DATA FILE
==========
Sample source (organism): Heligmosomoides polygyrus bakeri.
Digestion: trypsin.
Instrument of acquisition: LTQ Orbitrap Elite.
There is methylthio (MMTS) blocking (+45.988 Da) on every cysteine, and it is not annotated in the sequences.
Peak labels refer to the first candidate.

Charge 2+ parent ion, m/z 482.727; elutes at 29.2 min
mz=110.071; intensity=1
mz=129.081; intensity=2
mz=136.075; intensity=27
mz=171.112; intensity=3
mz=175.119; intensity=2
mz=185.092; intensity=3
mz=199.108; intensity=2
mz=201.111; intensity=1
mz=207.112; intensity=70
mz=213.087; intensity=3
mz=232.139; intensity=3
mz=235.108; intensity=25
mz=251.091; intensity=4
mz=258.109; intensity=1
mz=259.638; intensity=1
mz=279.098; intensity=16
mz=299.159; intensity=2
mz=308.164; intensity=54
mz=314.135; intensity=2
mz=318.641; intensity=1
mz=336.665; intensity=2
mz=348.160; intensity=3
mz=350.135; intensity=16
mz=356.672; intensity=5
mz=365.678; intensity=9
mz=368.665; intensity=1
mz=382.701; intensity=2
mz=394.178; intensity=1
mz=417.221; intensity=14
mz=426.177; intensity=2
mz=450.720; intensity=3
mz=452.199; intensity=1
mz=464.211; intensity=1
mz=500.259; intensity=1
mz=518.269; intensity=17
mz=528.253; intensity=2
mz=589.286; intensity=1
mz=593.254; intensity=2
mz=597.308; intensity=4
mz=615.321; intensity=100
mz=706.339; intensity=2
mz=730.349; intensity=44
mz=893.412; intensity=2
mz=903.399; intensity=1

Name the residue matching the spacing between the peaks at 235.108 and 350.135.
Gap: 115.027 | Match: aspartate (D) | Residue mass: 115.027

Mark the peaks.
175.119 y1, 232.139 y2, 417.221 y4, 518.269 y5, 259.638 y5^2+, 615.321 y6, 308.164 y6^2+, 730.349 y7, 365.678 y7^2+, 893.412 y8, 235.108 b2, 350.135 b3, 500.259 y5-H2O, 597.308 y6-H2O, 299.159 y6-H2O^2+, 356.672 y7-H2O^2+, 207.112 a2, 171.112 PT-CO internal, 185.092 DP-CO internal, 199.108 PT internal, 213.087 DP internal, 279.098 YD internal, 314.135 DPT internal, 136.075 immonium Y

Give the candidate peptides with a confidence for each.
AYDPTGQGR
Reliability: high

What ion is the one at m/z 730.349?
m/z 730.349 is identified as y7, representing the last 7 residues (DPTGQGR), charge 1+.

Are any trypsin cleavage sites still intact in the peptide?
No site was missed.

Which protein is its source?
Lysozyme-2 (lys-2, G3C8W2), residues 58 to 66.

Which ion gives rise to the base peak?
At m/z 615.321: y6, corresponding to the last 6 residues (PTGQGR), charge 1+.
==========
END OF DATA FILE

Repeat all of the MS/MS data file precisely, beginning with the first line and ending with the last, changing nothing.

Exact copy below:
Sample source (organism): Heligmosomoides polygyrus bakeri.
Digestion: trypsin.
Instrument of acquisition: LTQ Orbitrap Elite.
There is methylthio (MMTS) blocking (+45.988 Da) on every cysteine, and it is not annotated in the sequences.
Peak labels refer to the first candidate.

Charge 2+ parent ion, m/z 482.727; elutes at 29.2 min
mz=110.071; intensity=1
mz=129.081; intensity=2
mz=136.075; intensity=27
mz=171.112; intensity=3
mz=175.119; intensity=2
mz=185.092; intensity=3
mz=199.108; intensity=2
mz=201.111; intensity=1
mz=207.112; intensity=70
mz=213.087; intensity=3
mz=232.139; intensity=3
mz=235.108; intensity=25
mz=251.091; intensity=4
mz=258.109; intensity=1
mz=259.638; intensity=1
mz=279.098; intensity=16
mz=299.159; intensity=2
mz=308.164; intensity=54
mz=314.135; intensity=2
mz=318.641; intensity=1
mz=336.665; intensity=2
mz=348.160; intensity=3
mz=350.135; intensity=16
mz=356.672; intensity=5
mz=365.678; intensity=9
mz=368.665; intensity=1
mz=382.701; intensity=2
mz=394.178; intensity=1
mz=417.221; intensity=14
mz=426.177; intensity=2
mz=450.720; intensity=3
mz=452.199; intensity=1
mz=464.211; intensity=1
mz=500.259; intensity=1
mz=518.269; intensity=17
mz=528.253; intensity=2
mz=589.286; intensity=1
mz=593.254; intensity=2
mz=597.308; intensity=4
mz=615.321; intensity=100
mz=706.339; intensity=2
mz=730.349; intensity=44
mz=893.412; intensity=2
mz=903.399; intensity=1

Name the residue matching the spacing between the peaks at 235.108 and 350.135.
Gap: 115.027 | Match: aspartate (D) | Residue mass: 115.027

Mark the peaks.
175.119 y1, 232.139 y2, 417.221 y4, 518.269 y5, 259.638 y5^2+, 615.321 y6, 308.164 y6^2+, 730.349 y7, 365.678 y7^2+, 893.412 y8, 235.108 b2, 350.135 b3, 500.259 y5-H2O, 597.308 y6-H2O, 299.159 y6-H2O^2+, 356.672 y7-H2O^2+, 207.112 a2, 171.112 PT-CO internal, 185.092 DP-CO internal, 199.108 PT internal, 213.087 DP internal, 279.098 YD internal, 314.135 DPT internal, 136.075 immonium Y

Give the candidate peptides with a confidence for each.
AYDPTGQGR
Reliability: high

What ion is the one at m/z 730.349?
m/z 730.349 is identified as y7, representing the last 7 residues (DPTGQGR), charge 1+.

Are any trypsin cleavage sites still intact in the peptide?
No site was missed.

Which protein is its source?
Lysozyme-2 (lys-2, G3C8W2), residues 58 to 66.

Which ion gives rise to the base peak?
At m/z 615.321: y6, corresponding to the last 6 residues (PTGQGR), charge 1+.